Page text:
Before Christmas I did a library tour and a few Christmas school visits with my festive story The Troll of Trafalgar Square. I am currently writing the sequel called The Trolls of Trafalgar Square. The first story ends with the little troll getting back to Norway then his two cheeky cousins make sure they are on the next tree bound for London adventures of their own. This story links to the Norwegian Christmas tree that has been sent every year since 1947. The tree is a symbol of friendship between Norway and England and it stems back to the help and friendship England gave to Norway during WW2. At the Christmas themed school visits the children had to draw a picture of what the trolls Dunfo and Stonely could look like and what might happen in the sequel. Their imaginations flowed and they came up with many great ideas and some fabulous illustrations of the trolls.
School visits make me smile from ear to ear; I love the enthusiasm, the randomness and the chats with the teachers in the staff room (I always feel so excited to be in the “sacred” staff room). At each school visit I make the children repeat, “Follow your dreams!” They all do and promise me that they will. I do often feel guilty when they say their dream is to be a fairy or a mermaid but I’m sure you can buy something online that can achieve that.
I was lucky enough to receive a big batch of letters from a year 2 class visit, the children told me I had left them feeling so inspired with Rats on Roller Skates that they’d written their very own stories; my favourite was Monkies on Motorbikes! The absolute best letter said, “You told me to follow my dreams and I have been and I always will!” How awesome is that?
I am on cloud nine and hope to have many more school visits in 2018 and continue on my journey inspiring children who in turn inspire me.
Why I translated my Getting Ready To Go To Big SchoolBook Into Other Languages By Gradle Gardner Martin
I was born in Greenwich and grew up in Southwark, two very diverse London Boroughs and I am very glad to call London my home. The London boroughs are all unique in their own ways, with children from many backgrounds who speak many languages in their homes. The last census highlighted London’s diversity by showing more than 100 different languages being spoken in each London borough. So, it is important that children’s books reflect this cultural linguistic legacy.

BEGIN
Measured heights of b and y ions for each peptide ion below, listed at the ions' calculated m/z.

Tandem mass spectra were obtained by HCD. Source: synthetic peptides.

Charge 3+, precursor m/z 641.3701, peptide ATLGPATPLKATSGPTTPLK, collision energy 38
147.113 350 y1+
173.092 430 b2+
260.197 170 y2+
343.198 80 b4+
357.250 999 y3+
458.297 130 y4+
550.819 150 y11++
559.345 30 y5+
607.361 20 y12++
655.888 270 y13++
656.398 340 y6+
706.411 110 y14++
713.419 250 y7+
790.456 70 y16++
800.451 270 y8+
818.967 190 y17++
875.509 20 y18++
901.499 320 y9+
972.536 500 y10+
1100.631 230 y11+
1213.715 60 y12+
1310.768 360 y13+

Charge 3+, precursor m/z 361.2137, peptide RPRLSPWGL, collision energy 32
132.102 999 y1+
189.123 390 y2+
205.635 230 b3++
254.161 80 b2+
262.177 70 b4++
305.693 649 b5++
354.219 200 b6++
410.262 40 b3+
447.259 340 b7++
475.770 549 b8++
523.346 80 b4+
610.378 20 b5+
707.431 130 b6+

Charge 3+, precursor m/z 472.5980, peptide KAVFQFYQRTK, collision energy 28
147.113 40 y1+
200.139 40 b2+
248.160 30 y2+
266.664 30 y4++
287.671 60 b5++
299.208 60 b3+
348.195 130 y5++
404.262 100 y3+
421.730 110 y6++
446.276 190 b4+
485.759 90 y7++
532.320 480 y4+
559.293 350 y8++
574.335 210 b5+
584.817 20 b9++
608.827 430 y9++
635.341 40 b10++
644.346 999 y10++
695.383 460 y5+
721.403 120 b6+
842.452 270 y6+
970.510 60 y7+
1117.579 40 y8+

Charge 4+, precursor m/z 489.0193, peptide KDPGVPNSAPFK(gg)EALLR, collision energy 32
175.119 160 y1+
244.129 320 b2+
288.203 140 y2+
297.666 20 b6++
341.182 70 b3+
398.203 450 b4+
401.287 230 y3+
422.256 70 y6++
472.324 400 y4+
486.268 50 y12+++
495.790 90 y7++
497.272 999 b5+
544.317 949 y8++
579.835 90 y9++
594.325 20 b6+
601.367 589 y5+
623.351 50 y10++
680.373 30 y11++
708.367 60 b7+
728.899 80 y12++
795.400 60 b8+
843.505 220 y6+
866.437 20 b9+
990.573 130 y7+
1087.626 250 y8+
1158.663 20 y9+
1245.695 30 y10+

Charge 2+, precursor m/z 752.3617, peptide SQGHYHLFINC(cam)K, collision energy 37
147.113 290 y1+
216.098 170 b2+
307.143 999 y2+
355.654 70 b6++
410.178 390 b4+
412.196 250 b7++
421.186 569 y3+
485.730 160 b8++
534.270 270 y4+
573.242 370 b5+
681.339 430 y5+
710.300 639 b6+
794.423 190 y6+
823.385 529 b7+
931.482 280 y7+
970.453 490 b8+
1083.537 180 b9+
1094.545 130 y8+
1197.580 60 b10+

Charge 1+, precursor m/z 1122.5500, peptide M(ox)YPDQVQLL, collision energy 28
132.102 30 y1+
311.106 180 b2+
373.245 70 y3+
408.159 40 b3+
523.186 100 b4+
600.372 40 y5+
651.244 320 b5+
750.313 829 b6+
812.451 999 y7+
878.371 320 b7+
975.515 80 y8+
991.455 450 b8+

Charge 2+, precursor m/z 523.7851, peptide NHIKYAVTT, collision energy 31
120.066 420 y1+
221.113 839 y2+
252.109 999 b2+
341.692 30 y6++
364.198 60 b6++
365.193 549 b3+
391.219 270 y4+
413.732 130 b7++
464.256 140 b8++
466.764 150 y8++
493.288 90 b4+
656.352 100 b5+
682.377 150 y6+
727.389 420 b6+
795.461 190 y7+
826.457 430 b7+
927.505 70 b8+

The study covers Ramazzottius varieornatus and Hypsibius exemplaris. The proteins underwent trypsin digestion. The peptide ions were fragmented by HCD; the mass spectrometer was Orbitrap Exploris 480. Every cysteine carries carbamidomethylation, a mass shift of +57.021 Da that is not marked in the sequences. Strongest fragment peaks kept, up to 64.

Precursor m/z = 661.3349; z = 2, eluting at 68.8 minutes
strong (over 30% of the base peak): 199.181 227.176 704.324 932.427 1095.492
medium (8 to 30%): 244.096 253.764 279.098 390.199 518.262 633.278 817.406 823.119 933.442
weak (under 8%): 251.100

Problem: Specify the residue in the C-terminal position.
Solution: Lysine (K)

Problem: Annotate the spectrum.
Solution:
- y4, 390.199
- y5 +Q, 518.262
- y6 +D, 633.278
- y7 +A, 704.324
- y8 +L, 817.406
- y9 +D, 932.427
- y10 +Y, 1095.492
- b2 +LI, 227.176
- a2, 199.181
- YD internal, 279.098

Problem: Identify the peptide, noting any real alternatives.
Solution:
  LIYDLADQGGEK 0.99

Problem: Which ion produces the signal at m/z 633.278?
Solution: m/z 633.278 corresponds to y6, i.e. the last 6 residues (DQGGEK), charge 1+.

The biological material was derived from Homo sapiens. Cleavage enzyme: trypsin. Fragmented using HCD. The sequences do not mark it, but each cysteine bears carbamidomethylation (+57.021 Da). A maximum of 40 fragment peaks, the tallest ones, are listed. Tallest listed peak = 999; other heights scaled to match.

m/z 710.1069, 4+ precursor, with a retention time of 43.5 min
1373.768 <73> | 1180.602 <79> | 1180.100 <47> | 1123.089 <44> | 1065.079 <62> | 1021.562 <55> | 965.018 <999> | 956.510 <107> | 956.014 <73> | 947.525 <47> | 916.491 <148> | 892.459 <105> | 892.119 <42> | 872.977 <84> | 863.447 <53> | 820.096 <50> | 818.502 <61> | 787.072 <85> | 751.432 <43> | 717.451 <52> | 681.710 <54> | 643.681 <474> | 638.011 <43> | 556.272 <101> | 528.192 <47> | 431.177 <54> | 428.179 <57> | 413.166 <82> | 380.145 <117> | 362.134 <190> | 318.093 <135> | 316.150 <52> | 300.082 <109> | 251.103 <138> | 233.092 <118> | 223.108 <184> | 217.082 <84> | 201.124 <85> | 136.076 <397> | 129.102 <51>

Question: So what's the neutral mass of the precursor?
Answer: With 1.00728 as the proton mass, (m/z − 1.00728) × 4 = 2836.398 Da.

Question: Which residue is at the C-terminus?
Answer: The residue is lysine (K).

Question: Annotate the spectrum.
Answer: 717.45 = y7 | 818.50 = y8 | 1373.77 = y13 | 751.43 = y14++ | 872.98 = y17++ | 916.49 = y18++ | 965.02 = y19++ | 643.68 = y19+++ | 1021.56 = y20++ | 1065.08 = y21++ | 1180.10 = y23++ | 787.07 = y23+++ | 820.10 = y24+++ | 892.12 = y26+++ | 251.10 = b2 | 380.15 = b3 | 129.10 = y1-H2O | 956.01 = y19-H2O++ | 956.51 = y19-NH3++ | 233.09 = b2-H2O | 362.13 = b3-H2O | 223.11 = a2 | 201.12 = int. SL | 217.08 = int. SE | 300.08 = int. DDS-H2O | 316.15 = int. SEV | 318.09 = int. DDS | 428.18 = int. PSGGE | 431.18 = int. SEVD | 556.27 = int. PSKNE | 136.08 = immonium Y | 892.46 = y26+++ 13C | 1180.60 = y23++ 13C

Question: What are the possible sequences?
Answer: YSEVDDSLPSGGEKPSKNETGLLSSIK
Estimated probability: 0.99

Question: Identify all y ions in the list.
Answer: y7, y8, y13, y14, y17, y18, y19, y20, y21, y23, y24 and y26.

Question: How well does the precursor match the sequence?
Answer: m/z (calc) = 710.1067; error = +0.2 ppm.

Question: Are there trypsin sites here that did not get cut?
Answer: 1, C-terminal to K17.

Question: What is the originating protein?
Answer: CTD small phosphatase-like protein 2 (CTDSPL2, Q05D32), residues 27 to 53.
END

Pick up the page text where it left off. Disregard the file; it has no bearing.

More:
I did not go about writing Emit the Multi Coloured Lion and Erica Get Ready to Go to Big School with the sense that I would translate it into other home languages. I wrote Emit & Erica as a resource to help support the communication between a child and caregiver when it is time to start school. I hoped that such a story could enrich the diverse communities within London. But I knew straight away that by only providing my book in English I would be adding to the hurdles and boundaries that some families experience. This I knew especially as someone who comes from a diverse community and who has worked with diversity as a London based social worker.
As a young child, my first reading books were stories of Fairy folk lore, the dictionary, and nursery rhymes borrowed from the library. I listened to my older sisters reading and began reading myself. I don’t remember my mother reading to me from books, she read labels from food products, medicine labels, newspapers and magazines. I watched TV, listened to music on the radio and records on the record player in our home. That is how I learned to read and recite things. I didn’t go to nursery or attend any preschool classes, I went straight to primary school. My mother was a single parent who came to England from Jamaica in the 1950’s. I can understand most forms of Jamaican Patois which was also spoken in our home as well as English, but cannot read it as there were no suitable books for me to read it as a child.